So I haven’t written in an AWFULLY long time and I decided to write this as it really resonates with a post I did before I went to university about ambition and find what you love and do it, but upon embarking into the city of success, London (or not so much) I truly had these feelings. That there was opportunity abound and it was for everyone.
I’m fast approaching the final throes of University in my penultimate semester of my politics degree. This brings to mind many emotions. I’ll list a few
Petrified, nauseous, anxious, sad, confused.
Now, one would expect I would feel excited and thrilled at the prospect of entering “the real world”, about not being bound to the drudgery of the education system and so on. However, at this moment in time I can link none of these emotions to the event of finishing University. I say this not because of the fond memories, awesome parties and overdraft without responsibility but instead the prospect of struggling (as everyone but the lucky few has to, I appreciate that) for employment and the cessation of constant learning, which has been amazing in itself. However, instead of these emotions of elation I’m feeling crushed and suffocated by the expectations of how established we are supposed to already be for the working world and the meagre age of 21. This is in terms of Internships, financial considerations for further education, and not to mention examples of our leadership abilities, ability to cope under pressure, name a situation when you’ve led a group of people out of a burning building… and these are only a few of the questions you’ll be expected to answer in an interview for a pretty basic Intern scheme anywhere in London, by the way! Employers must know you’ve been test run.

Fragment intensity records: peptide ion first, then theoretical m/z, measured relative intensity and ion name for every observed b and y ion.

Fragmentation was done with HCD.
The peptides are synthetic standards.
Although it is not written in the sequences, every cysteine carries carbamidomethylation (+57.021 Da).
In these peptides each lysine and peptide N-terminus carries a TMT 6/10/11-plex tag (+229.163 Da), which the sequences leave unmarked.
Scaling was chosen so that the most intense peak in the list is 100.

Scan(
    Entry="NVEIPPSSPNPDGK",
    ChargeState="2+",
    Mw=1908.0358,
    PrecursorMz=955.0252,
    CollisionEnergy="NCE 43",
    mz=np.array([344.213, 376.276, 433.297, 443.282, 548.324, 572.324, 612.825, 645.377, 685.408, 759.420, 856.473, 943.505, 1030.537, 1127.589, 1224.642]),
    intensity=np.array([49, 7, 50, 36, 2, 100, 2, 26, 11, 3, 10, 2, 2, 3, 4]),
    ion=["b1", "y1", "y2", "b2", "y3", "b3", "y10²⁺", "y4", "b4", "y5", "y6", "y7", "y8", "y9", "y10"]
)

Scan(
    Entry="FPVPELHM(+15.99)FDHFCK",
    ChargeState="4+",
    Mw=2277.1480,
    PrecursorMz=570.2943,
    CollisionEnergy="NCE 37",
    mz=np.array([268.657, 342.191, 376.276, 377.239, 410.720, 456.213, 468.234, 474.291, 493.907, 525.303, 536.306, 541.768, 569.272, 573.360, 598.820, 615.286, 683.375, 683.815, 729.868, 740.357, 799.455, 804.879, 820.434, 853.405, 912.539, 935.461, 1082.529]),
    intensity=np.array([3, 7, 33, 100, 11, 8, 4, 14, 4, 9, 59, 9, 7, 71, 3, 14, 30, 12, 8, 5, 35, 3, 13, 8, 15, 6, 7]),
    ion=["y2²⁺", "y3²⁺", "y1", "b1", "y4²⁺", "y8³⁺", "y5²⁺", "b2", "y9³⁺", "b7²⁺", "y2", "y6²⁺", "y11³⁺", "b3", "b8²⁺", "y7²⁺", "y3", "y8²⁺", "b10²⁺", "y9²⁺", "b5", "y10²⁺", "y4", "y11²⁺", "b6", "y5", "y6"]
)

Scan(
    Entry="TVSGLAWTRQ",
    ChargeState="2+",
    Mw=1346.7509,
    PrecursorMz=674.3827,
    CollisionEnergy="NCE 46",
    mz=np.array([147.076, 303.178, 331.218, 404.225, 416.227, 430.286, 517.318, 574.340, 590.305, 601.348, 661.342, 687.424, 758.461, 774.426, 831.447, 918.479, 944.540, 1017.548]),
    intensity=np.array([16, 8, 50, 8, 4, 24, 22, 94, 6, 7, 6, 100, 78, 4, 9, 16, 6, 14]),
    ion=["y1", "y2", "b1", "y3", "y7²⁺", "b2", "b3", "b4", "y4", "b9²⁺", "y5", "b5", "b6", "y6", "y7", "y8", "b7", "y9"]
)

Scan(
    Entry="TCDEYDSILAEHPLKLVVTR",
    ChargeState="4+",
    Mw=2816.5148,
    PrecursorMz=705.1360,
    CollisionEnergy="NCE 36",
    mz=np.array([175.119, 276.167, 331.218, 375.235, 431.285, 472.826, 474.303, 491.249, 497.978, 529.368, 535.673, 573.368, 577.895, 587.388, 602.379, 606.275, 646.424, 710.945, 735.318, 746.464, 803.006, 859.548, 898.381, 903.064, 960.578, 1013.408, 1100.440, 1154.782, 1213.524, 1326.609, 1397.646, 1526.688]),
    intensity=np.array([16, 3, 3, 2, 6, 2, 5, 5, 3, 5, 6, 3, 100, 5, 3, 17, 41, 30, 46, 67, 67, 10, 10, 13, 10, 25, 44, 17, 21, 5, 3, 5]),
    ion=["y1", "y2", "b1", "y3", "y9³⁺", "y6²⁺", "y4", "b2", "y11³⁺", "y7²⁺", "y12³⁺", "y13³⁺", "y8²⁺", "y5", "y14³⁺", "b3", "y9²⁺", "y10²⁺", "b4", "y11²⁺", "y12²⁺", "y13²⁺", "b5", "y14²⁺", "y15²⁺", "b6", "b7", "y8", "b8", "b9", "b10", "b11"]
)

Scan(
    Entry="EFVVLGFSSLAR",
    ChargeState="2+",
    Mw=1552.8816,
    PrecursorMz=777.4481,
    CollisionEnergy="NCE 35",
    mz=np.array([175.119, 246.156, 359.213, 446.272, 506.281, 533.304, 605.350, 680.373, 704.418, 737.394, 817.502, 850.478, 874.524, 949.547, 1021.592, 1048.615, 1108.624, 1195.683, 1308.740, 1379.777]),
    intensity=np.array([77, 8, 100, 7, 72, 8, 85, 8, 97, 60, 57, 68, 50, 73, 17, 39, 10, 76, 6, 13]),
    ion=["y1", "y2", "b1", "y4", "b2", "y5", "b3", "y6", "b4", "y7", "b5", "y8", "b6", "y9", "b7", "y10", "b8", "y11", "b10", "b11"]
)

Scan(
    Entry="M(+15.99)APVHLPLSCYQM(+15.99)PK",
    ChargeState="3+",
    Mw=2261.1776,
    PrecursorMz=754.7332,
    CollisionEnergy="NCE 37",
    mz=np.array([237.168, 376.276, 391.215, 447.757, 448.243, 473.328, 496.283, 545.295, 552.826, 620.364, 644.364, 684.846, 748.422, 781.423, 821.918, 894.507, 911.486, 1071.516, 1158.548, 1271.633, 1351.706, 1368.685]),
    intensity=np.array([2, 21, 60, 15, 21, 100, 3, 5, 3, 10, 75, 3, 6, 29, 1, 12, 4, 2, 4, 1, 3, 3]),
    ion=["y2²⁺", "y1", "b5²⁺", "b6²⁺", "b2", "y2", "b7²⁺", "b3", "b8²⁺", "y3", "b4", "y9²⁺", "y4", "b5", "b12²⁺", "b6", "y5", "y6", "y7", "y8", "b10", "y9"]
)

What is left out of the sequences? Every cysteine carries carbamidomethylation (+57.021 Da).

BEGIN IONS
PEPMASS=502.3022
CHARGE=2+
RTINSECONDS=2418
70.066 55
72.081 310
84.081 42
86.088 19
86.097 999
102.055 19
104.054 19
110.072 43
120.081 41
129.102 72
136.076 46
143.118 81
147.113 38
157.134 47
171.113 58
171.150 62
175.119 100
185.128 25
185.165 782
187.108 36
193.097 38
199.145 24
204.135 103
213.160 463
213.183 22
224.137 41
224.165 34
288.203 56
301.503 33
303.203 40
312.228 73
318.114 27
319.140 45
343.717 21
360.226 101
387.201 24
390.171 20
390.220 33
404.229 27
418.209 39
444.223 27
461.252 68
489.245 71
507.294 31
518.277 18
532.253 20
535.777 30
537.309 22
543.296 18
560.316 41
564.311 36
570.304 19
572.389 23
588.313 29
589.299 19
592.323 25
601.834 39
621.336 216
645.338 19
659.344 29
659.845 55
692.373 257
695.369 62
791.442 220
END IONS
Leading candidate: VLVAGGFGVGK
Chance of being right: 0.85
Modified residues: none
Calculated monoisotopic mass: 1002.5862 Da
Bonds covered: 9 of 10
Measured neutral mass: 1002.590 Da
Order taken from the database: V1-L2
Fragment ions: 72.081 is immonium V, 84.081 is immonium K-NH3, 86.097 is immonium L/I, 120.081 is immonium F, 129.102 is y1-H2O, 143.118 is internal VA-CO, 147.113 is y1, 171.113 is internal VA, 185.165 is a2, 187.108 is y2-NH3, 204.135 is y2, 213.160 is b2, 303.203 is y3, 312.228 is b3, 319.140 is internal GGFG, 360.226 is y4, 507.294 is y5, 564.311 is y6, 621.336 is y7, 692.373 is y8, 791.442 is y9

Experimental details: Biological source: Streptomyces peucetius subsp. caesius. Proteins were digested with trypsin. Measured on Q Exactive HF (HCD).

One can accuse me of being bitter, so be it, but I am not. I’ve done my fair share of volunteering, interning and hard work, but I can’t help but feel the standard we are expected be at right now is dizzying. And how much clout should these menial positions we scramble over each other to get REALLY hold? An individual with promise no longer can truly envisage a future with promise and although there is the age-old claim that if you work hard enough, you will achieve what you want, the fact of the matter is there isn’t the quantity of Internships and opportunities to match the quantity of individuals with promise, and without this how an earth do you display in an interview, likely to be for another unpaid position, that you have been tried and tested to do administrative tasks in an office, regardless of the fact the education system is likely to have given us these much sought after competencies already. Our very social interactions, membership in clubs and abilities to pursue hobbies and finish a degree, as I had previously been mistaken about, hold some weight but nowhere near what is expected. Internships are very much a privilege in themselves, in the sense of having that extra experience somehow already to obtain them, and the financial stability to sustain yourself working in an unpaid capacity, as most of them usually warrant as a prerequisite as a result of being largely unpaid. But so long as students agree to fill these positions, there will be no incentive for companies or organisations to finance their student office lackeys, often working hours outlined as voluntary but with a covert expectation that you match the working week of any of their paid employees both in work load and hours for fear of not getting that gleaming gold dust reference.